As if understanding today’s America weren’t complicated enough in this wild election year, we have the Orlando Massacre to further confuse us. As people reveal their true character when they’re under stress, so do societies. We’re in the middle of an election that surprises everyone. Does Hillary exemplify Democrats? Does Trump exemplify Republicans? Each polarizes his/her their own party, not to mention in the country. Pundits need new roadmaps because everything has changed. It’s a wonder they dare provide analysis. I’d already written a column for this week, but I’m going to save it for another time because I have to address what happened Sunday.
There are at least four major themes: homosexuality, Islam, multiculturalism, and guns. I learned about the massacre at 6:00 AM Sunday while browsing online. I then turned on Fox News for a conservative perspective at about 8:00 AM and learned the scene was a gay nightclub and the perpetrator had Muslim connections according to an FBI spokesman. To watch how liberals were spinning it I tuned in to NBC’s Meet the Press at 9:00 where host Chuck Todd inserted coverage at the beginning of his show.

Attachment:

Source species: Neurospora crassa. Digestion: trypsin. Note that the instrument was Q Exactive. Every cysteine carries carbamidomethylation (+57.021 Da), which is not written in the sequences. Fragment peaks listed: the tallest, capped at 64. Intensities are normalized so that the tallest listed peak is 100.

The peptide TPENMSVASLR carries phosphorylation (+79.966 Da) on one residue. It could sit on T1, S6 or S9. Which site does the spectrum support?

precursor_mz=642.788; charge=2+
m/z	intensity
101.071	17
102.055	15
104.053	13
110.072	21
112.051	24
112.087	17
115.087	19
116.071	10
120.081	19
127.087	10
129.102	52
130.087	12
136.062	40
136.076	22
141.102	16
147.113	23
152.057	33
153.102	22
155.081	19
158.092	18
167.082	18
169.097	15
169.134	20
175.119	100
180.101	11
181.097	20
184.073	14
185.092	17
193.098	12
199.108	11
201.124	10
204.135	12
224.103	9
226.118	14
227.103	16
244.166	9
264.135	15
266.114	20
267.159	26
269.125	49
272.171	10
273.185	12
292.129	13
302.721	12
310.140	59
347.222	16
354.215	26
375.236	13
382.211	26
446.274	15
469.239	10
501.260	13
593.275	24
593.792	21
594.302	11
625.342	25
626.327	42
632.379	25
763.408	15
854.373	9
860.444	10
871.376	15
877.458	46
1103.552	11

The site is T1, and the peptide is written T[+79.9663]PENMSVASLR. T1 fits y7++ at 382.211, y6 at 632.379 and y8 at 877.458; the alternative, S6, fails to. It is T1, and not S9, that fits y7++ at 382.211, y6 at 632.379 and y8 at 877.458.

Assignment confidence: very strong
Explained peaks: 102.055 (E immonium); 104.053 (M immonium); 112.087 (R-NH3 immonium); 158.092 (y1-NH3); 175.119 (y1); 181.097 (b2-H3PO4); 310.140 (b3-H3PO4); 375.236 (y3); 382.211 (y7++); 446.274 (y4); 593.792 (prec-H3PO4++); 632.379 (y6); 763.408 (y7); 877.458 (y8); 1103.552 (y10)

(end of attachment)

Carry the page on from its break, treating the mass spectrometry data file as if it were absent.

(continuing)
Todd must have known what the FBI was saying about the shooter’s ties to Islam, but never mentioned it. Instead, he brought on Pete Williams to emphasize the gay connection. Williams, who is homosexual, didn’t say anything about Islam either. Former NBC anchor Tom Brokaw also stressed gun control, saying he was brought up with guns in the midwest, but lost credibility when mentioning a non-existent assault rifle called an “AR-14” He likely confused the AR-15, used in Orlando, Sandy Hook, and San Bernardino, and the M14, used by Americans in Vietnam. No one else mentioned Islam until their token conservative, radio talk show host Hugh Hewitt, twice invoked ISIS. The rest of the panel, liberals all, kept bringing the conversation back to gun control and anti-homosexual hate crimes.